I wanted to build on Jonathan’s insightful post regarding Newt Gingrich’s surge, which threatens to capsize the Romney campaign.
What seems to be happening is that an increasing number of GOP voters, at least right now, are making their own inner peace with Gingrich’s past failures and weaknesses. One senses a growing disposition to give Gingrich the benefit of the doubt, including on his past infidelities, indiscipline, and his deviations from current GOP orthodoxy. For Romney and his campaign, then, it’s not enough to hope Gingrich implodes (which could well happen).
Romney now has to take steps to stop Gingrich’s rise. The former Massachusetts governor has to change the political dynamic, which is starting to get away from him. Romney’s task is obvious: to skillfully apply pressure to Gingrich’s fault lines even as Romney finds a way to inspire Republican voters (especially working class voters). Whatever limitations Gingrich has, he does possess the ability to bring a Republican audience to its feet, to give them a sense that they are part of a great cause.
It’s impossible to know whether Gingrich’s surge will be sustained. He’s a man with obvious strengths and obvious weaknesses. Newt watchers have seen both in spades over the years.
The fact that Gingrich is in this position at all is a testimony to his political skills. He was given up for dead by many (including by me) in the summer. But his own abilities, combined with an exceptionally weak GOP field, created an opening for the former Speaker, and he has seized it with a vengeance.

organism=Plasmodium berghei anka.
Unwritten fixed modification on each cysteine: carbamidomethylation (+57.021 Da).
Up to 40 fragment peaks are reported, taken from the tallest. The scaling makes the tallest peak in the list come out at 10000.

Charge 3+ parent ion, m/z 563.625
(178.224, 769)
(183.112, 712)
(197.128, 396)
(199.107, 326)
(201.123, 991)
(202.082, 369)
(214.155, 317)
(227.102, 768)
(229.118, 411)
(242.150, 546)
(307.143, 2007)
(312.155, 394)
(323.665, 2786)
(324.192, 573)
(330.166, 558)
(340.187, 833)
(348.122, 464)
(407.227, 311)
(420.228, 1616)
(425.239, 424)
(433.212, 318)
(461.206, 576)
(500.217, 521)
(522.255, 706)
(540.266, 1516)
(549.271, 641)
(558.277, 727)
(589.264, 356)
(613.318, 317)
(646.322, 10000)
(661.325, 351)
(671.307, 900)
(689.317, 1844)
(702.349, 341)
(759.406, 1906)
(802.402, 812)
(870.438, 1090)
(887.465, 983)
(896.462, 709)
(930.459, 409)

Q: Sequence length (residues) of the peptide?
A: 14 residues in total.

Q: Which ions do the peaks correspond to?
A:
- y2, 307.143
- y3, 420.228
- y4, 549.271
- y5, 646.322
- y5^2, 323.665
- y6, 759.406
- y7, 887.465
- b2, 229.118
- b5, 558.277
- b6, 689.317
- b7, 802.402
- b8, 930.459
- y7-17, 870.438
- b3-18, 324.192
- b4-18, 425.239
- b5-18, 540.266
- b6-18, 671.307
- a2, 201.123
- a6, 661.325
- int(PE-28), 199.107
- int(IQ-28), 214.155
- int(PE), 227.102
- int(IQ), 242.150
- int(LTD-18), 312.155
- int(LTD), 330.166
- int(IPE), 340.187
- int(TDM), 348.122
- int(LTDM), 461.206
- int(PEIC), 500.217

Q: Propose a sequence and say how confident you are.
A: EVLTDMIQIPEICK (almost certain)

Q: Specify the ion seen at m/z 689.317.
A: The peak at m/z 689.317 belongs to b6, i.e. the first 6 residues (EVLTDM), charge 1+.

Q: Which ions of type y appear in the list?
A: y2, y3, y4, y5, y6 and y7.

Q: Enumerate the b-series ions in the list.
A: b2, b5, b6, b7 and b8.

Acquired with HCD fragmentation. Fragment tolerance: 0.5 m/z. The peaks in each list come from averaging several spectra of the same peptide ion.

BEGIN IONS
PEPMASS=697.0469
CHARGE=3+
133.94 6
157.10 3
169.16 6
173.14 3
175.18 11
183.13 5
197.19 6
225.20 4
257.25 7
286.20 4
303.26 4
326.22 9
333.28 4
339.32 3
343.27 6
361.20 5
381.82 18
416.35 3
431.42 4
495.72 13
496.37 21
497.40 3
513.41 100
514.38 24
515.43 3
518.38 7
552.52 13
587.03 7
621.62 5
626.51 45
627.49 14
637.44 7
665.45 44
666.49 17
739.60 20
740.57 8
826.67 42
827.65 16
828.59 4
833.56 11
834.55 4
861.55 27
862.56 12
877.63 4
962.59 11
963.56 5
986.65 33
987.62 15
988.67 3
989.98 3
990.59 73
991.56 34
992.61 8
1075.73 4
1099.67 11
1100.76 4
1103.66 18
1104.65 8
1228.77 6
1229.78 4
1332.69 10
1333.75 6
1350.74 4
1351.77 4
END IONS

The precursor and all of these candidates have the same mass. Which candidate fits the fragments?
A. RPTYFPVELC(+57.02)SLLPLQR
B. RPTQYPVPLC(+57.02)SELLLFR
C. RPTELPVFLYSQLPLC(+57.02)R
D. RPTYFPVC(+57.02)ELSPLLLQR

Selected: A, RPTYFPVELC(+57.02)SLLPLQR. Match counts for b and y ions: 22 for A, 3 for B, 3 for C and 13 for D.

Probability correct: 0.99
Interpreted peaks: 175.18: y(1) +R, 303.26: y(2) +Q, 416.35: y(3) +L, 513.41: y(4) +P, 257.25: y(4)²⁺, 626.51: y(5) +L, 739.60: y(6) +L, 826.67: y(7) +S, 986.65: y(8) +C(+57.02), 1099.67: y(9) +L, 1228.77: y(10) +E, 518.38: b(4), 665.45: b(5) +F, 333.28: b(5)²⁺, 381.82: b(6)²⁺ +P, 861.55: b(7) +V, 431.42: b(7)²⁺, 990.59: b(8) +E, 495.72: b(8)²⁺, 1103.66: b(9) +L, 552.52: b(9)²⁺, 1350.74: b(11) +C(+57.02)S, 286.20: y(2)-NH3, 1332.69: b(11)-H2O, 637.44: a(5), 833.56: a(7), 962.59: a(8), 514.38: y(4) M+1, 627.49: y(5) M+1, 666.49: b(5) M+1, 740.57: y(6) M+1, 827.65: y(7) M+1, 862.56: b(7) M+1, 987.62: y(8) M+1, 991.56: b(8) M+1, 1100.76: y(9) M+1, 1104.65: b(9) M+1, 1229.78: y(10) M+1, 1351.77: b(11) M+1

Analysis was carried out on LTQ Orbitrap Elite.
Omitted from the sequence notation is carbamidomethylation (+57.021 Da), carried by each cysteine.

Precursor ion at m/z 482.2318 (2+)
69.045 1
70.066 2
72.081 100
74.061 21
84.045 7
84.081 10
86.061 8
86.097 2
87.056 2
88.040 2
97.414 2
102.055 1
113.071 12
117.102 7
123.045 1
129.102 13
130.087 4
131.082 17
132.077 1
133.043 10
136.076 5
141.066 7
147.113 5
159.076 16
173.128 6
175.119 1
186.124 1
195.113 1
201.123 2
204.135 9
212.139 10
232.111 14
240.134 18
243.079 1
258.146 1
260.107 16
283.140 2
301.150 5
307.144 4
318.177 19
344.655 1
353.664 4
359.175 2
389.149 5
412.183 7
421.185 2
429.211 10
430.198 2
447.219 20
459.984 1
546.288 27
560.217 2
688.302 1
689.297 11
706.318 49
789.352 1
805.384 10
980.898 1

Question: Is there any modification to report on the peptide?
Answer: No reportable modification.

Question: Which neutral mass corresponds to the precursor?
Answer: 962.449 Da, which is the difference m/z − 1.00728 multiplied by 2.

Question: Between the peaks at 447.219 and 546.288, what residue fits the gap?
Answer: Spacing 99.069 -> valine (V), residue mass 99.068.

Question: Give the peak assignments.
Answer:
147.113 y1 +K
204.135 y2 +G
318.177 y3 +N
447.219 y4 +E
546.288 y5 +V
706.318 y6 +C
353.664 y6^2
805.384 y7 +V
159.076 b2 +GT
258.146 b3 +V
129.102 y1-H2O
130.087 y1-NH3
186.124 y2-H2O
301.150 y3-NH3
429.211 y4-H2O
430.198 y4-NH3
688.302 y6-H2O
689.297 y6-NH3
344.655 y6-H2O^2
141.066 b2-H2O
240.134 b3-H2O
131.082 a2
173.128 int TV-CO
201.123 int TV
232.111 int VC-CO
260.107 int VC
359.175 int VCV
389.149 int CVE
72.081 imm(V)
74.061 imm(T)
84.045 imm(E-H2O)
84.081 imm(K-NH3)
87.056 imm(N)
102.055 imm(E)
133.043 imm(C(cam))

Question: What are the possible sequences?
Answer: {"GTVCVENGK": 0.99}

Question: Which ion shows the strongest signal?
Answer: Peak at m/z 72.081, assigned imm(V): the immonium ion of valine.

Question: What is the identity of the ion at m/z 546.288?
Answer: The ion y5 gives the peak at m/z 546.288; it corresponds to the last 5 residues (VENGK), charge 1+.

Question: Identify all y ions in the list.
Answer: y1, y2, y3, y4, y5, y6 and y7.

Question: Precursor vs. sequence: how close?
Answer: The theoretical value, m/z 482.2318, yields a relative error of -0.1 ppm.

We’re now entering a different phase. The heat is about to be turned up, way up, on Gingrich (see this tough new ad by Ron Paul). And bear in mind that Governor Romney is a much better candidate than he was four years ago. He is, like Gingrich, quite bright and has mastered the issues. He’s an excellent debater and has put in place a first-rate team.
And unlike Gingrich, Romney is disciplined and has, by every account, lived an admirable personal life. He may not inspire voters, but he doesn’t frighten them, either. He is also less of a target-rich environment than Gingrich.
The niceties we’ve seen during the last few months are being pushed aside; the battle is being joined. Gingrich v. Romney is, in boxing terms, like Frazier v. Ali, at least in this respect: you have two men who have completely different styles and completely different strengths going against each other.
Whoever emerges with the nomination will be better for having faced the other.